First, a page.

If you’re like most health conscious consumers, you’re probably heard that pecans are good for you because they are full of healthy nutrients. But what nutrients are those exactly, and what is so unique about the pecan? Let’s take a closer look at what exactly makes pecans so good for us.
Like most nuts, pecans are a rich source of healthy fats (mono-unsaturated and poly-unsaturated fats) and plant sterols which help lower cardiovascular disease and diabetes risk. Pecan consumption specifically has been shown to reduce total cholesterol and LDL cholesterol (the bad stuff) in our bodies. They are also a very rich source of fiber which has almost too many benefits to list (increases feelings of fullness, helps reduce cholesterol levels, helps regulate blood sugar levels, and is even associated with lower risk of some cancers, such as colon cancer).
Pecans are also packed full of vitamins and minerals. They actually contain 19 different vitamins or minerals and are rich in minerals such as Magnesium, Iron, Phosphorus, Potassium, Copper, Zinc, and Manganese to name a few. They also contain large amounts of certain vitamins, including several B vitamins (Thiamin, Riboflavin, B5, B6, Niacin, and Folate) and vitamins E and K.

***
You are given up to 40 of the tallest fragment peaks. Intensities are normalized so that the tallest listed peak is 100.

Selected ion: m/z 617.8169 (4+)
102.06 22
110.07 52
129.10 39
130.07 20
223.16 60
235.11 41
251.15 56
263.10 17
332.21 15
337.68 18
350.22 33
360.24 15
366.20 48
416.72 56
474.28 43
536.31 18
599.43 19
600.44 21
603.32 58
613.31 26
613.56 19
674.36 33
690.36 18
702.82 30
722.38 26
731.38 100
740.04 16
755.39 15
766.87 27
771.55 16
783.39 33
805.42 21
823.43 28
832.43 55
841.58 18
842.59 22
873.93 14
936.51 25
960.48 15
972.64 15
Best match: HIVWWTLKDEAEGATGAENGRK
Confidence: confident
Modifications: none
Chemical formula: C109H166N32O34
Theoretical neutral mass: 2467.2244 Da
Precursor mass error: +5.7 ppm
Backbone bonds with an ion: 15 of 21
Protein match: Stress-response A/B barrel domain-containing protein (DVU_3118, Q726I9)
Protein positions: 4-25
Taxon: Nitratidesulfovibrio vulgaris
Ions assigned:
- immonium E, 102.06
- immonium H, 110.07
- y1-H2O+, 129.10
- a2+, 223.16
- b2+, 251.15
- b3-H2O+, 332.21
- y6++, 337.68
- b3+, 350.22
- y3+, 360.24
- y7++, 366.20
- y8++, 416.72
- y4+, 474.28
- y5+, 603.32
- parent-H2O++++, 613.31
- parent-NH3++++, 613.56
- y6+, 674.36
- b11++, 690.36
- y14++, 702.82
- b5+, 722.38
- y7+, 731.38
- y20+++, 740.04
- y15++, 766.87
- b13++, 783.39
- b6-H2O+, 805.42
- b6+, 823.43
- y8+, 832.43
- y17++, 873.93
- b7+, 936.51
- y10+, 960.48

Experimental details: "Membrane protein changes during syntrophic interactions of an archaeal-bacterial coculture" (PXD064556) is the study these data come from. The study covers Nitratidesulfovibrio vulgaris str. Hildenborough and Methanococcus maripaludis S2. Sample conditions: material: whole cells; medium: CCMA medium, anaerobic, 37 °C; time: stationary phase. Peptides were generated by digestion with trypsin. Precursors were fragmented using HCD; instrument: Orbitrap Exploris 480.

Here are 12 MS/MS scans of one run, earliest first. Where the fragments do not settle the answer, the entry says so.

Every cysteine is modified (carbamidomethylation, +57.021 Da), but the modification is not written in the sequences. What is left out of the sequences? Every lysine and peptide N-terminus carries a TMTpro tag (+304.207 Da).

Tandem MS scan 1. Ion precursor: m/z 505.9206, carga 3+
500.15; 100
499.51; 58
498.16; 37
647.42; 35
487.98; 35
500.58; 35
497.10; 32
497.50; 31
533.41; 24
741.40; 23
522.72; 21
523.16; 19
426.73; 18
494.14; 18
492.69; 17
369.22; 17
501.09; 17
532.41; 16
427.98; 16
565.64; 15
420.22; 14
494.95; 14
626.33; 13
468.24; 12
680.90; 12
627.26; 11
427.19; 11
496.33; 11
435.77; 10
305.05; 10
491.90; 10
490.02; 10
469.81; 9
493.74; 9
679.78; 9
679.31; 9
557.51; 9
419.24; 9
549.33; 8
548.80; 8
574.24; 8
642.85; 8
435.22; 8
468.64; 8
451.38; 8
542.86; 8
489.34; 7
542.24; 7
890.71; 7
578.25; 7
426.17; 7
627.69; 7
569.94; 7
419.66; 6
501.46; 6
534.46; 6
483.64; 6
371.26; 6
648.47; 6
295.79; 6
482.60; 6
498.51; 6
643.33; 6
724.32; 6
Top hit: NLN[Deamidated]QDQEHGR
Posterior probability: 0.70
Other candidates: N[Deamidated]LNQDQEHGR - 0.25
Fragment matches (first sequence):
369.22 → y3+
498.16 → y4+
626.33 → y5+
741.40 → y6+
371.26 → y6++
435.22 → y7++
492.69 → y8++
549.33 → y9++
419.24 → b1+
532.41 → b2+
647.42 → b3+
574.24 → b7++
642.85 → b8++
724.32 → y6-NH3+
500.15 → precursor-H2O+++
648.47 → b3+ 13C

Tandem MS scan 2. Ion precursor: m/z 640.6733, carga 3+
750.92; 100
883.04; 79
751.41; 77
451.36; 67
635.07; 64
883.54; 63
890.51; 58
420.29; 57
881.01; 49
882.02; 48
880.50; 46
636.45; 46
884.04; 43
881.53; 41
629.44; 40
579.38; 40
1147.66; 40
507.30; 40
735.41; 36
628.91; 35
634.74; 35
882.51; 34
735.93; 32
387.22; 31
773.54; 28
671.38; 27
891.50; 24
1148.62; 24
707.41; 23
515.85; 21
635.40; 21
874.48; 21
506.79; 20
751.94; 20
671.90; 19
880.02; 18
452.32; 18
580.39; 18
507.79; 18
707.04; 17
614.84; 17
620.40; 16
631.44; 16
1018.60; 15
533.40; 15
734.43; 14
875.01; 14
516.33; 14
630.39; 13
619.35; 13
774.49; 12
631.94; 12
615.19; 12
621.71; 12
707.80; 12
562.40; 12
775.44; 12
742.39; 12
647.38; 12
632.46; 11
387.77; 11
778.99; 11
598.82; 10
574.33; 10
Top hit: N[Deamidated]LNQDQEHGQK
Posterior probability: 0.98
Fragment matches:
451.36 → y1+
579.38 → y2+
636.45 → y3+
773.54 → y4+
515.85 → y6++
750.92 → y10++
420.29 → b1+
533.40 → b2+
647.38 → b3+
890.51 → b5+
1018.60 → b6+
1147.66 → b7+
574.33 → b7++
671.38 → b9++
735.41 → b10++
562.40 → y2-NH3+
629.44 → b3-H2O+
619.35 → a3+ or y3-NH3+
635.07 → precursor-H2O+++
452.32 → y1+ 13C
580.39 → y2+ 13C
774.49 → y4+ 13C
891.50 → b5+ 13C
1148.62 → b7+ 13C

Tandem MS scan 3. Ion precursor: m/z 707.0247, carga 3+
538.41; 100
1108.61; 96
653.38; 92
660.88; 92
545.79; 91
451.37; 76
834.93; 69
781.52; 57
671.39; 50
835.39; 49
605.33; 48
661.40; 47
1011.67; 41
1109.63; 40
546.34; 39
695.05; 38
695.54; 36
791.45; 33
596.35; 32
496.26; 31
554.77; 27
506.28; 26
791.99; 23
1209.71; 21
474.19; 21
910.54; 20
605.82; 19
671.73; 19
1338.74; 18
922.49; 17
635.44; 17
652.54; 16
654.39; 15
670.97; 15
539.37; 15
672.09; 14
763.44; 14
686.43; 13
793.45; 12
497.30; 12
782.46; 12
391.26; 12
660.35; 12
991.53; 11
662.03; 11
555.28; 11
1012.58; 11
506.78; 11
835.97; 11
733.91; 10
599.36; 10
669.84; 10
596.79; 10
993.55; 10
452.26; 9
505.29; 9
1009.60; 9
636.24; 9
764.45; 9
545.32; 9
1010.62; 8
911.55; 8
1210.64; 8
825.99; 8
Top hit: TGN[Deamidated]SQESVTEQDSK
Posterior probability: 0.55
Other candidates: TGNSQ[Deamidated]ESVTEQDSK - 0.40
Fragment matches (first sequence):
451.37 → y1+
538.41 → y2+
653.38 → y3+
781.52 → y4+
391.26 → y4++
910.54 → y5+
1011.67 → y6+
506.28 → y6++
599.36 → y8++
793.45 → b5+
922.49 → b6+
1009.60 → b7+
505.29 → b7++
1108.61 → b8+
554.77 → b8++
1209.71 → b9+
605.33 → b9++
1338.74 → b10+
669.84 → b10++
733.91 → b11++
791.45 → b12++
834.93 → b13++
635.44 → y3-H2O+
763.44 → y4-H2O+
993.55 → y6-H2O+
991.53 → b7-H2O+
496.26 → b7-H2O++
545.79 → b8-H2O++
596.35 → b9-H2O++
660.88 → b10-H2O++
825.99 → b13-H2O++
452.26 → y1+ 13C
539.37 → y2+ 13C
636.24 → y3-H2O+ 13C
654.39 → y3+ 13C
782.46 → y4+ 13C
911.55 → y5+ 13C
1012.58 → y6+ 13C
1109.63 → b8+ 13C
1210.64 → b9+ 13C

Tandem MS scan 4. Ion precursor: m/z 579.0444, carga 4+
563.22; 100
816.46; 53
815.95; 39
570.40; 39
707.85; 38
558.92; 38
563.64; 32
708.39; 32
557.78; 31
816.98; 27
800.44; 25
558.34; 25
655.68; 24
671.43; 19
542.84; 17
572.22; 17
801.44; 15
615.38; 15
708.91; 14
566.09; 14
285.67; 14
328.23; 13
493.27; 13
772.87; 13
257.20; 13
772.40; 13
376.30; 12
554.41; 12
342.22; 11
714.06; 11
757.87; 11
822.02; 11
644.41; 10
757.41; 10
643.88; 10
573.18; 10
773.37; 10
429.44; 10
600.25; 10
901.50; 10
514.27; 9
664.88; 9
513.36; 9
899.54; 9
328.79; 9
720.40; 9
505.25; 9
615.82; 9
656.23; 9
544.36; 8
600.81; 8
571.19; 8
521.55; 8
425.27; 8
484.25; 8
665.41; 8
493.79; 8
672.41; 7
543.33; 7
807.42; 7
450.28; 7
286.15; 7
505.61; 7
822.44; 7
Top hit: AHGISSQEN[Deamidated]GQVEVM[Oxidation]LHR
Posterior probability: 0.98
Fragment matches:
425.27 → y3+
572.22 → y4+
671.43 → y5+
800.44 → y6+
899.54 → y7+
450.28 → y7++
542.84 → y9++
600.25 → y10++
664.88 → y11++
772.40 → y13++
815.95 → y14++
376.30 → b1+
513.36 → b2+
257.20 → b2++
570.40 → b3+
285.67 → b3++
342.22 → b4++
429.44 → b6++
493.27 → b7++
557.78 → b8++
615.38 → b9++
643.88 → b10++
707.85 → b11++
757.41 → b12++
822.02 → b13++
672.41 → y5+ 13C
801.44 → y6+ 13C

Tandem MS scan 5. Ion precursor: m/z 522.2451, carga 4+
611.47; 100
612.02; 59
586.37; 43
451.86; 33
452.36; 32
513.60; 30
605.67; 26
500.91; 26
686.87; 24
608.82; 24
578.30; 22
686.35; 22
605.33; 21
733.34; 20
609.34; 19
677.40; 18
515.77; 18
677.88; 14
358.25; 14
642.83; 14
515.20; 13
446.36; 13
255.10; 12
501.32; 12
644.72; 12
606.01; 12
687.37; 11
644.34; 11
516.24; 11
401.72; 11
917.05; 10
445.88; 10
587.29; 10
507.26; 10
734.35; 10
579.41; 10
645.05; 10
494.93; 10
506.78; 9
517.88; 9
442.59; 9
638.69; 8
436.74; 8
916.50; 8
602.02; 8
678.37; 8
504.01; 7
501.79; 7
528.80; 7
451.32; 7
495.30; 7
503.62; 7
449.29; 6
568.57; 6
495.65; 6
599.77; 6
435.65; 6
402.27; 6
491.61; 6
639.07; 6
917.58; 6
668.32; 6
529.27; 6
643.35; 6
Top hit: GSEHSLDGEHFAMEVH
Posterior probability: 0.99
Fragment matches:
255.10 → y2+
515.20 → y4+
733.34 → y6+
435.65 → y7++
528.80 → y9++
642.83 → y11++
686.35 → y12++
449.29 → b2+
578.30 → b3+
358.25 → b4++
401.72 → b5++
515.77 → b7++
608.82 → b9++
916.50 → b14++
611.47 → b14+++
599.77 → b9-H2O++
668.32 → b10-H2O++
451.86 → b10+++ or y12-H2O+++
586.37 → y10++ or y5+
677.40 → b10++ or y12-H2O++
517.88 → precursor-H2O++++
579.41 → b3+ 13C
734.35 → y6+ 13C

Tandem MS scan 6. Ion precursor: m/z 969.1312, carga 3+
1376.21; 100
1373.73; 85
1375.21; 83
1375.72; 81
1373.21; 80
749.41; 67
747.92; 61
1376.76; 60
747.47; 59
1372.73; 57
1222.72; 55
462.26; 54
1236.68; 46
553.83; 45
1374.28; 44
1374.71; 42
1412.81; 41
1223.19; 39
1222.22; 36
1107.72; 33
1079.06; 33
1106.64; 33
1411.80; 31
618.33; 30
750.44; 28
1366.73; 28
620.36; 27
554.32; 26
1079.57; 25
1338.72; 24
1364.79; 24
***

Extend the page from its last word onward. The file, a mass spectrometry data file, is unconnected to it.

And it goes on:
But… I’ve saved possibly the best for last. What people generally don’t know is that pecans are an extremely rich source of antioxidants. In fact, they contain more antioxidants than any other tree nut and are in the top category (top 15) for the highest antioxidant levels of any food out there. They also contain anthocyanins, which are potent antioxidants. So, what do these antioxidants actually do that make them so good for us? Well, they “only” help reduce signs of aging and protect again cancer, heart disease, and Alzheimer’s disease by decreasing free radical oxidative stress and damage to our DNA, proteins, and cell membranes. So, do your body a favor and eat Pecans!
Guest Author: Jamie A. Cooper, PhD
Dr. Jamie Copper is an associate professor in sports nutrition at the University of Georgia. She holds two degrees from Michigan State University and her Ph.D. From University of Wisconsin-Madison and, came to UGA From Texas Tech University. Dr. Cooper has published numerous journal articles with a list of exceptional colleagues and has published one book, "The Complete Nutrition Guides for Triathletes" (2012). In addition to studying metabolism and hunger/satiety in humans as it relates to obesity and chronic disease, she carries outreach in the area of sport nutrition.